The A4 Avant ticks many of the boxes the executive estate buyer will have jotted down in his or her mental notepad. It has a class-leading interior, great infotainment, a comfortable ride and, most importantly, a competitively spacious and practical boot. However, show-stopping cabin or not, the A4 remains short of its rivals dynamically.

Ultimately, it’s good to drive, but good to drive will only get you so far in an estate class containing the BMW 3 Series Touring, which remains our class-leader.

2016 Audi A4 Avant 2.0 TFSI S line

Location Norfolk; On sale now; Price £32,395; Price as tested £41,875; Engine 4 cyls, 1984cc, turbocharged, petrol; Power 187bhp at 4200-6000rpm; Torque 236lb ft at 1450-4200rpm; Gearbox 7-spd dual-clutch automatic; Kerb weight 1480kg; 0-62mph 7.5sec; Top speed 148mph; Economy 52.3mpg (combined); CO2/tax band: 124g/km, 19%


Mark Tisshaw

Title: Editor

Mark is a journalist with more than a decade of top-level experience in the automotive industry. He first joined Autocar in 2009, having previously worked in local newspapers. He has held several roles at Autocar, including news editor, deputy editor, digital editor and his current position of editor, one he has held since 2017.

From this position he oversees all of Autocar’s content across the print magazine, autocar.co.uk website, social media, video, and podcast channels, as well as our recent launch, Autocar Business. Mark regularly interviews the very top global executives in the automotive industry, telling their stories and holding them to account, meeting them at shows and events around the world.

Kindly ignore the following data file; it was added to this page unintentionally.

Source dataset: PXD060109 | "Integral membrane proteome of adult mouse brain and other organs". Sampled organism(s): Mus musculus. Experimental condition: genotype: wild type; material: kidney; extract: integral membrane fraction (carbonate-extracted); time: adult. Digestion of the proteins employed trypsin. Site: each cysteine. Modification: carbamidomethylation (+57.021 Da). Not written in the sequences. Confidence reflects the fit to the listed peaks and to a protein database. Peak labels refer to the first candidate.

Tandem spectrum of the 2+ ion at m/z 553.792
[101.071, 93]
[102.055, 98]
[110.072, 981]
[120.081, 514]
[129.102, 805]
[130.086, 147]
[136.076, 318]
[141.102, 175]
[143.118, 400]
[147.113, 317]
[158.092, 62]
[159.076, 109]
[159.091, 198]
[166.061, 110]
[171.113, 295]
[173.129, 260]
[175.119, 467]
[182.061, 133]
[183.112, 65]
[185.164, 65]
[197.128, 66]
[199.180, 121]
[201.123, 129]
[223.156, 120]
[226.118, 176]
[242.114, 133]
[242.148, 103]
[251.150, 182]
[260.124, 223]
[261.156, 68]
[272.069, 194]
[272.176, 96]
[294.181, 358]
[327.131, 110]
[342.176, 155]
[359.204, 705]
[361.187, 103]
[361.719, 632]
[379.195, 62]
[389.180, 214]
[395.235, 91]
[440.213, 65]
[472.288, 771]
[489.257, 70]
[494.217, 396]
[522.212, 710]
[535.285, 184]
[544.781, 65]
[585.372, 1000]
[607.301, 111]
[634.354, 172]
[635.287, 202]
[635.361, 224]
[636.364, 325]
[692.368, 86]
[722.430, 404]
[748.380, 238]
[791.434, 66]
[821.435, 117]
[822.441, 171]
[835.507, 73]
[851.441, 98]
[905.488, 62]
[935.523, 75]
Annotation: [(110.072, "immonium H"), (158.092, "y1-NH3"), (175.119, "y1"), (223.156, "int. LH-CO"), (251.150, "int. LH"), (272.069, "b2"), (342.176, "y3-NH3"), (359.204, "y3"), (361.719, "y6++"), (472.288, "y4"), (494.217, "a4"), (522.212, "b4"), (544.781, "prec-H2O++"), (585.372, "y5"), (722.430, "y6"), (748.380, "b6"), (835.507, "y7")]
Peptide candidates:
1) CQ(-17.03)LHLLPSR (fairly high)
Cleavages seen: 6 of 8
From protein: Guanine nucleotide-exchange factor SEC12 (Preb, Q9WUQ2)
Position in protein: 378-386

Mark is a Car of the Year juror, a prestigious annual award that Autocar is one of the main sponsors of. He has made media appearances on the likes of the BBC, and contributed to titles including What Car?Move Electric and Pistonheads, and has written a column for The Sun.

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bowsersheepdog 11 February 2016

Solid estate drive

It looks better than the BMW and Mercedes, has a better interior and is good to drive. That the BMW goes round corners harder seems irrelevant, given that in the real world almost nobody drives an estate like Rickard Rydell. In fact very, very few people drive any shape of family car hard enough to need the difference. Take an 80bhp supermini out on the road and drive it at eight tenths of all out, and one will be overtaking at least ninety per cent of the traffic on the road, so the idea of choosing a car (let alone an estate car) on the basis of a bit of extra cornering grip and balance is preposterous. It's fair enough if comparing an RS4 to an M3 and an AMG 63, or sports cars or whatever, but otherwise, no. The Audi is the best of the Germans, but personally I'd have a V70.
speckyclay 8 February 2016

Tank capacity

A colleague has just bought an A4 saloon (a TDi), and was horrified to discover that the fuel tank only takes 40 litres. He now has to visit a fuel station far more often than in his older TDi. Does the petrol car suffer with an equally small tank?
thesecretdriver 8 February 2016

A4 tank capacity

A 54 litres fuel tank is a no cost option on TDI models. All TFSI petrol models come with a 54 litres tank. (Quattro models 58 litres)
xxxx 6 February 2016


All the car I'd ever need, an estate with a smooth quite petrol engine, 7.5 second 0-62 and combined figure of over 52 mpg. At this rate of progress I wonder what sort of stats we're get in 10 years time.
TS7 7 February 2016

xxxx wrote: All the car I'd

xxxx wrote:

All the car I'd ever need, an estate with a smooth quite petrol engine, 7.5 second 0-62 and combined figure of over 52 mpg. At this rate of progress I wonder what sort of stats we're get in 10 years time.

Real world economy figures are pretty much the same these days as they were a decade ago.

xxxx 8 February 2016

Not my in my real world

TS7 wrote:
xxxx wrote:

All the car I'd ever need, an estate with a smooth quite petrol engine, 7.5 second 0-62 and combined figure of over 52 mpg. At this rate of progress I wonder what sort of stats we're get in 10 years time.

Real world economy figures are pretty much the same these days as they were a decade ago.

My car is quicker and way more economical than the one I had 10 years ago, despite more traffic